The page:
knitr::opts_chunk$set( collapse = TRUE, comment = "#>" )

library(igraph) library(schex) library(TENxPBMCData) library(scater) library(scran) library(ggrepel)

The resolution of the schex plots is determined by the number of bins the range of the first component of the chosen dimension reduction is partitioned into. Different values of this parameter can result in different looking plots, especially for small datasets. In order to investigate this effect further, schex offers a interactive plot. I will demonstrate the uuse of this plot using the Peripheral Blood Mononuclear Cells (PBMC) freely available from 10x Genomics. I will do minimal processing.

The data is handly availabe in the `TENxPBMCData`

package.

tenx_pbmc3k <- TENxPBMCData(dataset = "pbmc3k") rownames(tenx_pbmc3k) <- uniquifyFeatureNames(rowData(tenx_pbmc3k)$ENSEMBL_ID, rowData(tenx_pbmc3k)$Symbol_TENx)

I filter cells with high mitochondrial content as well as cells with low library size or feature count.

rowData(tenx_pbmc3k)$Mito <- grepl("^MT-", rownames(tenx_pbmc3k)) colData(tenx_pbmc3k) <- cbind(colData(tenx_pbmc3k), perCellQCMetrics(tenx_pbmc3k, subsets=list(Mt=rowData(tenx_pbmc3k)$Mito))) rowData(tenx_pbmc3k) <- cbind(rowData(tenx_pbmc3k), perFeatureQCMetrics(tenx_pbmc3k)) tenx_pbmc3k <- tenx_pbmc3k[, !colData(tenx_pbmc3k)$subsets_Mt_percent > 50] libsize_drop <- isOutlier(tenx_pbmc3k$total, nmads = 3,type = "lower", log = TRUE) feature_drop <- isOutlier(tenx_pbmc3k$detected, nmads = 3, type = "lower", log = TRUE) tenx_pbmc3k <- tenx_pbmc3k[, !(libsize_drop | feature_drop)]

I filter any genes that have 0 count for all cells.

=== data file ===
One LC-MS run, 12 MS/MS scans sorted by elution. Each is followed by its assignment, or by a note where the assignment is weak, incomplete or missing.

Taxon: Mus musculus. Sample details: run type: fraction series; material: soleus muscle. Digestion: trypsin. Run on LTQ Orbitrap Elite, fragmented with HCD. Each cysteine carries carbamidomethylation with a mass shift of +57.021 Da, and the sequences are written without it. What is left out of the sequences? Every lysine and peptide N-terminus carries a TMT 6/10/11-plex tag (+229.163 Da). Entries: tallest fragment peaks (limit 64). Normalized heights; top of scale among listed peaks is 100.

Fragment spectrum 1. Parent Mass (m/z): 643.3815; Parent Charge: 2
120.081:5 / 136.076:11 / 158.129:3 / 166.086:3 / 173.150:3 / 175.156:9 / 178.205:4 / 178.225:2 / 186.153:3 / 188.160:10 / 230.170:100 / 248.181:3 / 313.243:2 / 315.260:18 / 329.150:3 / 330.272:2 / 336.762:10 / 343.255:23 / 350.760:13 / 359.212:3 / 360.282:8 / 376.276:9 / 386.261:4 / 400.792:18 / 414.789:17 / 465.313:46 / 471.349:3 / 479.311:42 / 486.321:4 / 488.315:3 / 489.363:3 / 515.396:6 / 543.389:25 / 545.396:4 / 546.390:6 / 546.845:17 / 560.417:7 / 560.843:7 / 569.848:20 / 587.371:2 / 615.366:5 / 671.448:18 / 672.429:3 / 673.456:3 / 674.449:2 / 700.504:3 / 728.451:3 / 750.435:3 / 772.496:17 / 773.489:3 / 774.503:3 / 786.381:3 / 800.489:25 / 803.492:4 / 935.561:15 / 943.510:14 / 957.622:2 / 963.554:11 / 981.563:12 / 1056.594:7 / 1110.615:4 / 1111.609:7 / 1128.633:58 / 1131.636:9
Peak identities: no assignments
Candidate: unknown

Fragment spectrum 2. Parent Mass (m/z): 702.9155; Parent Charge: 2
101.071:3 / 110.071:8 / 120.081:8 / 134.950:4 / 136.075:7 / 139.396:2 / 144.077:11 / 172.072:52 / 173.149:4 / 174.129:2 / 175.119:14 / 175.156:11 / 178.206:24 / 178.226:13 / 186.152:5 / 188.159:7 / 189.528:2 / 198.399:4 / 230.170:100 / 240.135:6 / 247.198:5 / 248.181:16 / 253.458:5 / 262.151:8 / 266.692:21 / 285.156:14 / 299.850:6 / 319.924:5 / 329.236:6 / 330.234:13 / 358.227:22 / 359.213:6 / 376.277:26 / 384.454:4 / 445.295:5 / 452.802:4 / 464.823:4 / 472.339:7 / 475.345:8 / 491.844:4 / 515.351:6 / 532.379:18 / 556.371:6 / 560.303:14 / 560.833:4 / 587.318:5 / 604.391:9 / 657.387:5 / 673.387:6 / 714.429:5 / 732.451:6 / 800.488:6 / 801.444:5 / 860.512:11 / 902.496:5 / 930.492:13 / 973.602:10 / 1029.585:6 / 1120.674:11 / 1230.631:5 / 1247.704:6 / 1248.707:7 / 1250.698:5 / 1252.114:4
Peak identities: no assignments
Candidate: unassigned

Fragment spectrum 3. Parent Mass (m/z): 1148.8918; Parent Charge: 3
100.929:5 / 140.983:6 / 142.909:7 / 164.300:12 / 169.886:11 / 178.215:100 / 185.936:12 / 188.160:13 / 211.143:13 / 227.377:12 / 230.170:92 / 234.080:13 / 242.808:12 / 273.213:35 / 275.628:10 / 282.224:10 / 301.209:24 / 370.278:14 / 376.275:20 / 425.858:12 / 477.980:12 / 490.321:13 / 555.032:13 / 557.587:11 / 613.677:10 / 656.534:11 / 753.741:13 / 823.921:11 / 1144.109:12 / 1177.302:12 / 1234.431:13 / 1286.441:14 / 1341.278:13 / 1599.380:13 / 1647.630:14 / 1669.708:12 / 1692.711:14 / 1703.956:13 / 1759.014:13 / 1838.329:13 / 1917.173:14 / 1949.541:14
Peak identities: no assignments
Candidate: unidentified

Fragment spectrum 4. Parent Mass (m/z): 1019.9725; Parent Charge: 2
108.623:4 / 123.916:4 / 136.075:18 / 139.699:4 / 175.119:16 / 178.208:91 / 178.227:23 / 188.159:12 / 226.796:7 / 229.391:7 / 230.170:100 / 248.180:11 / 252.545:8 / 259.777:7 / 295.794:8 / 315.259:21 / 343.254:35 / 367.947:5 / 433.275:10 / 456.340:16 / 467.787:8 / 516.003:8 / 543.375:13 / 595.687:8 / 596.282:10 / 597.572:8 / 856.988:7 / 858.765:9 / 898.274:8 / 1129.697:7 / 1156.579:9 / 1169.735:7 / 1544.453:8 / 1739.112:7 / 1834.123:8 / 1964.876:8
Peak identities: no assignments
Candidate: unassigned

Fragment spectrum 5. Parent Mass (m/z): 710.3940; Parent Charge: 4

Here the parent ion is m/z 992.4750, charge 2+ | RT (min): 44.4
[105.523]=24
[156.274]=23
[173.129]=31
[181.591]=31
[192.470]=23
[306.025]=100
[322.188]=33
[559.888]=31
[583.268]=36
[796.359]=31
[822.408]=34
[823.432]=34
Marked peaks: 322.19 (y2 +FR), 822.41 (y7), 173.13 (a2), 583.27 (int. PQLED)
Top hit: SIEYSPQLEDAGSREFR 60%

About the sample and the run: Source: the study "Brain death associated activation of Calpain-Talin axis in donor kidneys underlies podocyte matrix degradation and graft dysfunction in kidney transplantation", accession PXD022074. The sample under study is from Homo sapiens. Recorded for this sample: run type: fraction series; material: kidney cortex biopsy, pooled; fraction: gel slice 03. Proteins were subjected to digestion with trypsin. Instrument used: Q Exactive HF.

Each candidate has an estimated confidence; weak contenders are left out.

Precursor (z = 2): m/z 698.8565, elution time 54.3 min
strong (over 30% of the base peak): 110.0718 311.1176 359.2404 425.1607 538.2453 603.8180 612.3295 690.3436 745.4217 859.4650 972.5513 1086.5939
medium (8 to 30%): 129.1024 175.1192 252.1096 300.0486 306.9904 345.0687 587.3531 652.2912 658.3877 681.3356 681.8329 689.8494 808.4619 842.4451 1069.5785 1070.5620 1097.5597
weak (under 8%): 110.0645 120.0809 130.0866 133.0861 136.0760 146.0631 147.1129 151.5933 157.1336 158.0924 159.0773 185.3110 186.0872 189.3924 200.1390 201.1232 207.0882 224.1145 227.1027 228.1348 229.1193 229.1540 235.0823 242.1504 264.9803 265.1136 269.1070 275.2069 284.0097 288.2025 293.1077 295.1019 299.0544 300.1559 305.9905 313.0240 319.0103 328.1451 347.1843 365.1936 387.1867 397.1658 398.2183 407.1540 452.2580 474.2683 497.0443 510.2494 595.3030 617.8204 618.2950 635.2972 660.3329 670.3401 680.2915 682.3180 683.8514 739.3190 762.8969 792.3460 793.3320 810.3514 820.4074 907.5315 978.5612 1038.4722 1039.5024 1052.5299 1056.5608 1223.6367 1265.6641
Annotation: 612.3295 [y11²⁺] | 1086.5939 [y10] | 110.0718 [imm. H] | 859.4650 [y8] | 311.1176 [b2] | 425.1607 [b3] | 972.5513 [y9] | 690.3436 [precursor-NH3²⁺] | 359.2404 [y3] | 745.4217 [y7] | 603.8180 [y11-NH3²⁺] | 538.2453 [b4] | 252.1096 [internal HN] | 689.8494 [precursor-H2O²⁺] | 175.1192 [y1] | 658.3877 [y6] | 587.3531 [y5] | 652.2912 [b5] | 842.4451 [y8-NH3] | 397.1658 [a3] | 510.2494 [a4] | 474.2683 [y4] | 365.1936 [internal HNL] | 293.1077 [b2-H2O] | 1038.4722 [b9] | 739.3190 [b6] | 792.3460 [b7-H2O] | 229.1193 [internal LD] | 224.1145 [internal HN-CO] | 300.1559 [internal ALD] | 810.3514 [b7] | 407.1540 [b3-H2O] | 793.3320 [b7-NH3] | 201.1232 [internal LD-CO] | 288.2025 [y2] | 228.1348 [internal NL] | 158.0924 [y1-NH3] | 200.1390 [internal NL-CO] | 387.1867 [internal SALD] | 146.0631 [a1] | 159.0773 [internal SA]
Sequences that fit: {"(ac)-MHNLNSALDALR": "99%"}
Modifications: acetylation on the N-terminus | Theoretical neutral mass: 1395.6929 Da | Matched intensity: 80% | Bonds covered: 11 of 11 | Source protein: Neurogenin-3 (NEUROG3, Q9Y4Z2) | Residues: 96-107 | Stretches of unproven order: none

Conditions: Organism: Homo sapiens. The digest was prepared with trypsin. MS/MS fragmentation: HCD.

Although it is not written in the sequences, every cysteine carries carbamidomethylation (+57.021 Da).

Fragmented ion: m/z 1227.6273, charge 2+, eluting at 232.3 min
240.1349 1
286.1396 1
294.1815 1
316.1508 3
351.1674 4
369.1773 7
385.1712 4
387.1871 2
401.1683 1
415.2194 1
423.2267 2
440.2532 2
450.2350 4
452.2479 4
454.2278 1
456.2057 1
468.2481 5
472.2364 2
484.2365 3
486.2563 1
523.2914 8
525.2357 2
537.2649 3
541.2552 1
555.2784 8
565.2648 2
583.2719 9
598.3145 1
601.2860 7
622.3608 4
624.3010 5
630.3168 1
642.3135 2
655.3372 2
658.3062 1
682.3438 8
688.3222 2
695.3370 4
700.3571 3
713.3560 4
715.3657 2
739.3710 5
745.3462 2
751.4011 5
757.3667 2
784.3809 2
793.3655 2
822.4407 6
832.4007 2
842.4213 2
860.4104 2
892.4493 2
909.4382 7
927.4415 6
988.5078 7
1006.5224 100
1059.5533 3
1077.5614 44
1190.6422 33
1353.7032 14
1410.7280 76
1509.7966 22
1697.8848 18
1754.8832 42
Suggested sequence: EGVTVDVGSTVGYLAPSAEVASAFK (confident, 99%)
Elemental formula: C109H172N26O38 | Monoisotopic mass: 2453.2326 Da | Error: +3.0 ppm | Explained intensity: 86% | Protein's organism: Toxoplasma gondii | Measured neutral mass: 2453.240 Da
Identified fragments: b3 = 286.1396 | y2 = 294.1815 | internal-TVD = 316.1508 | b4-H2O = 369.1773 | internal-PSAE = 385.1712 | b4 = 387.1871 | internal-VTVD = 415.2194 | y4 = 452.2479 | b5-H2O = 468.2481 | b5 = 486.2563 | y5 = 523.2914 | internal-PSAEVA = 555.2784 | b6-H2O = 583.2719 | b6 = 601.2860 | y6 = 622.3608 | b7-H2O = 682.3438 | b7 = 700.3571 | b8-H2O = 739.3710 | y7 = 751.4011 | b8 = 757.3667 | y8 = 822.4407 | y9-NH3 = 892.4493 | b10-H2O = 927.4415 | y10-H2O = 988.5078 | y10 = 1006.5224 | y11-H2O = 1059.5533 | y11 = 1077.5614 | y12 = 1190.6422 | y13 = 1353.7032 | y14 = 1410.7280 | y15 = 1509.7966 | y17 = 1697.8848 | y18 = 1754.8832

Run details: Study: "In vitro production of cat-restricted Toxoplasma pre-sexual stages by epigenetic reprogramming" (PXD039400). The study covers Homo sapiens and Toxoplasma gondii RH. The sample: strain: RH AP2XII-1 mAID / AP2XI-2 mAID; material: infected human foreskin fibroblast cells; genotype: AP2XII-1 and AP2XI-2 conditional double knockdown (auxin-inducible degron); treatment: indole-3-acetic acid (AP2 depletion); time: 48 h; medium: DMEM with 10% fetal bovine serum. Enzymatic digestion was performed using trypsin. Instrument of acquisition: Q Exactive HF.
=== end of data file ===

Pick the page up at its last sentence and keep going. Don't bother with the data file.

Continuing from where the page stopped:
rm_ind <- calculateAverage(tenx_pbmc3k)<0 tenx_pbmc3k <- tenx_pbmc3k[!rm_ind,]

I normalize the data by using a simple library size normalization.

tenx_pbmc3k <- scater::logNormCounts(tenx_pbmc3k)

I use both Principal Components Analysis (PCA) and Uniform Manifold Approximation and Projection (UMAP) in order to obtain reduced dimension representations of the data. Since there is a random component in the UMAP, I will also set a seed.

tenx_pbmc3k <- runPCA(tenx_pbmc3k) set.seed(10) tenx_pbmc3k <- runUMAP(tenx_pbmc3k, dimred = "PCA", spread = 1, min_dist = 0.4)

I will cluster the data on the PCA representation using Louvain clustering.

snn_gr <- buildSNNGraph(tenx_pbmc3k, use.dimred = "PCA", k = 50) clusters <- cluster_louvain(snn_gr) tenx_pbmc3k$cluster <- factor(clusters$membership)

To see the effect of the resolution parameter on the density, schex offers a handy interactive function. The interactive function opens a shiny application where you can change the resolution parameter using a slider. To find an appropriate value for the resolution parameter find a point where the appearance of the plot is stable.

plot_hexbin_density_shiny(tenx_pbmc3k, 10, 50, dimension_reduction = "UMAP")

The effect of the resolution parameter on plots of feature expression can also be investigated using an interactive function. In particular, not only can the resolution be directly changed, but also each hexagon can be interrogated. The user can click on a hexagon and will be shown a histogram of the data represented by the histogram.

plot_hexbin_feature_shiny(tenx_pbmc3k, type="counts", feature="POMGNT1", action="prop_0", min_nbins=10, max_nbins=50, dimension_reduction="UMAP", mod="RNA")

{width=60%}

The effect of the resolution parameter on plots of meta data can also be investigated using an interactive function. In particular, not only can the resolution be directly changed, but also each hexagon can be interrogated. The user can click on a hexagon and will be shown a histogram or bar plot of the data represented by the histogram.

plot_hexbin_meta_shiny(tenx_pbmc3k, col="cluster", action="majority", min_nbins=10, max_nbins=50, dimension_reduction="UMAP")

{width=60%}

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